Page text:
Edited by RJHILL, May 08, 2016 - 02:39 PM.


  • Krannie McKranface

Posted May 08, 2016 - 05:49 PM

#8

I think Yamaha just took a short cut to save a few bucks.  Yamaha has the engineering capabilities to design a rear facing exhaust system with what ever requirements needed (back pressures and cambers etc)  listening to a Dubach on engineering aspect of exhaust design is like asking the the sta-puff marshmallow man and is a half ass quick fix at best . Doug is a great rider not a engineer.  The tilting cylinder and rear facing head is such a great design for lowering the center of gravity (CG), straight intake and exhaust paths. and allows the gas tank to be put relocated where the air box was to even lower the (CG) more. lower gas tank location with fuel pumps and fuel injection will be the standard on all bikes real soon (see link below).   The theory of exhaust lengths can't be changed by a major motorcycle manufacture with the engineering capabilities of Yamaha doesn't hold water.   https://www.youtube....h?v=i13gr4NC2Kw

 

So, they just re-write the laws of physics, and the rules of business then...

 

...and using a 'dumb rider' to help engineer a world-class motorcycle should never be done.....like The Jones Brothers and Yamaha/Honda/ISLO, or Roger Decoster and KTM/ Suzuki, or Preston Petty and Suzuki, or Ole Peterson and Suzuki, or Horst Lietner and KTM,  or about 25 other riders who have signifigantly altered the engineering paths of the big 4 MX brands......

 

You should do a little reading.....

 

http://www.mxworksbi...logs/terry-good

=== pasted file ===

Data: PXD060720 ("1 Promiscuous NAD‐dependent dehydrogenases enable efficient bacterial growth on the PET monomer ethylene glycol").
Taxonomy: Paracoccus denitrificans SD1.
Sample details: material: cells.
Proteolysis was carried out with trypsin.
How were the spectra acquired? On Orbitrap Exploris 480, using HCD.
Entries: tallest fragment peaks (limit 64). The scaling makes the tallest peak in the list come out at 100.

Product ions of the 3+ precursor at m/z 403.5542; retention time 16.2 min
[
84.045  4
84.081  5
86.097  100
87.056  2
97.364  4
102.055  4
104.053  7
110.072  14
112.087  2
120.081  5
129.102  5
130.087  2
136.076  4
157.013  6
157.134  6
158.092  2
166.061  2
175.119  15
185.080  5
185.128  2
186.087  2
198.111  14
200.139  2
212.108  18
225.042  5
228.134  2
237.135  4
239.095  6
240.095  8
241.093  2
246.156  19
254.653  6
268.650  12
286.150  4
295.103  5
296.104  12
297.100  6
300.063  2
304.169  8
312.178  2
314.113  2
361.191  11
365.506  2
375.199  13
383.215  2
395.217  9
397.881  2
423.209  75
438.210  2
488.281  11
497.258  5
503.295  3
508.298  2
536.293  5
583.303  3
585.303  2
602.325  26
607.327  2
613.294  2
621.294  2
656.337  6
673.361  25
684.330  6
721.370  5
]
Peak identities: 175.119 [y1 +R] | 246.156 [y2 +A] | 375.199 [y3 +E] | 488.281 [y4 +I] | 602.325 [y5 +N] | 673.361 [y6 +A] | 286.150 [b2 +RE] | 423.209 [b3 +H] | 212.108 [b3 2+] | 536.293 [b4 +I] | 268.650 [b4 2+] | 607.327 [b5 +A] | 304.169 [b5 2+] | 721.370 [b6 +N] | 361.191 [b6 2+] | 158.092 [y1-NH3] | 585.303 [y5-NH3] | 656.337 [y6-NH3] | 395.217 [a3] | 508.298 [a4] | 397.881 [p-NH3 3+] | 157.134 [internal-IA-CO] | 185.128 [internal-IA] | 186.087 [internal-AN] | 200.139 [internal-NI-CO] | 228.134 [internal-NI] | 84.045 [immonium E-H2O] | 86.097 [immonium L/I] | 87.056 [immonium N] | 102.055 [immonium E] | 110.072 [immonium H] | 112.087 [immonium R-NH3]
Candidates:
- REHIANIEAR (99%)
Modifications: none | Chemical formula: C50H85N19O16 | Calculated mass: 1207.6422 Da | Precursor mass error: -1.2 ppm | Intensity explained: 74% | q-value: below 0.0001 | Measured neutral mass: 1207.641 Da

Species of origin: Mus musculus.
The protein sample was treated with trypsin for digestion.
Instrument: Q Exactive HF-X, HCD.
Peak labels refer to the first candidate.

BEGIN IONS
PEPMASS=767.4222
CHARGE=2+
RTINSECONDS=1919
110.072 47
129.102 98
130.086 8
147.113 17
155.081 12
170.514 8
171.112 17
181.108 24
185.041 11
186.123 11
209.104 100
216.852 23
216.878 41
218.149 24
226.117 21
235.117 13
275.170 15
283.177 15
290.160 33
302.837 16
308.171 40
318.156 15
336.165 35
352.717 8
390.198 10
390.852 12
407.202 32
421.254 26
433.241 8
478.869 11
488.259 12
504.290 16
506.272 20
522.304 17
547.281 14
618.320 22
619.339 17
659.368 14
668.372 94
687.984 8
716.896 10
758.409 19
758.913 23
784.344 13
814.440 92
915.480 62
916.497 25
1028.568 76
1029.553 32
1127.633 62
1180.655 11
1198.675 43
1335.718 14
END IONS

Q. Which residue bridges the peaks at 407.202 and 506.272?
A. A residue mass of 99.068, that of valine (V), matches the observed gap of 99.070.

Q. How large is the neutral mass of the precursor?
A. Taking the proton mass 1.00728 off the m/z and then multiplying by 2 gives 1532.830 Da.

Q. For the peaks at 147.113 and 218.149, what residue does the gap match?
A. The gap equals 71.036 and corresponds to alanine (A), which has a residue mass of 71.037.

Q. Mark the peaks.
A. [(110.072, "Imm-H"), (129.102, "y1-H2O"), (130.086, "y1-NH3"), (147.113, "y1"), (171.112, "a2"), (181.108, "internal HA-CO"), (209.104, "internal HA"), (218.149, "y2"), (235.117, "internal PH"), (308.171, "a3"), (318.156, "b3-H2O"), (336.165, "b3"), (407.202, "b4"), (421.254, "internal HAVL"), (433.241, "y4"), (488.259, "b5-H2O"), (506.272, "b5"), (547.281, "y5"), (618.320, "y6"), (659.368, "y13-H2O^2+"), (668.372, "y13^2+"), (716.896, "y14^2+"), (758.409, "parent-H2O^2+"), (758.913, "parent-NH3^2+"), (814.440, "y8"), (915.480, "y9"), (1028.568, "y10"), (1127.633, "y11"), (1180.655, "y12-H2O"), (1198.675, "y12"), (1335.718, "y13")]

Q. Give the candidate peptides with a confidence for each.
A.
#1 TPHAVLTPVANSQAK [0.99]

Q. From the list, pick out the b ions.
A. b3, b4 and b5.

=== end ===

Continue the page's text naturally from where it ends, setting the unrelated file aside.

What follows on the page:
Edited by KRANNIE, May 08, 2016 - 05:58 PM.


  • Krannie McKranface

Posted May 08, 2016 - 06:01 PM

#9

.....Brad Lackey and Kawasaki...



  • Macsplace

Posted May 08, 2016 - 07:00 PM

#10

The 2016 WR450 does have the YZ style wrap around exhaust while 2015 and older does not.



  • grayracer513

Posted May 09, 2016 - 10:18 AM

#11

Doug is a great rider not a engineer. 

 

Doug Dubach may or may not be an engineer, but he is definitely one of the best test riders in the business, and can isolate, identify, and suggest corrections to both engine and chassis behaviors few other people even notice.  He's been instrumental in the development of the YZ-F line from the beginning.  When he talks, they listen.

 

I fail to see how there is a money-saving aspect to the "round the block" pipe, which requires making and fitting an extra section, versus the "tornado pipe". But there is no difference in the tuned length of the pipe as a result of them taking that route, so I have no idea what your complaint about it is, and certainly not what, if anything, the TM test had to do with the matter.



  • Gunner354

Posted May 11, 2016 - 02:20 PM

#12

I think Yamaha just took a short cut to save a few bucks. Yamaha has the engineering capabilities to design a rear facing exhaust system with what ever requirements needed (back pressures and cambers etc) listening to a Dubach on engineering aspect of exhaust design is like asking the the sta-puff marshmallow man and is a half ass quick fix at best . Doug is a great rider not a engineer. The tilting cylinder and rear facing head is such a great design for lowering the center of gravity (CG), straight intake and exhaust paths. and allows the gas tank to be put relocated where the air box was to even lower the (CG) more. lower gas tank location with fuel pumps and fuel injection will be the standard on all bikes real soon (see link below). The theory of exhaust lengths can't be changed by a major motorcycle manufacture with the engineering capabilities of Yamaha doesn't hold water. https://www.youtube....h?v=i13gr4NC2Kw

If I was going to make a comment on this I would write "arrogant ignorant" but I will not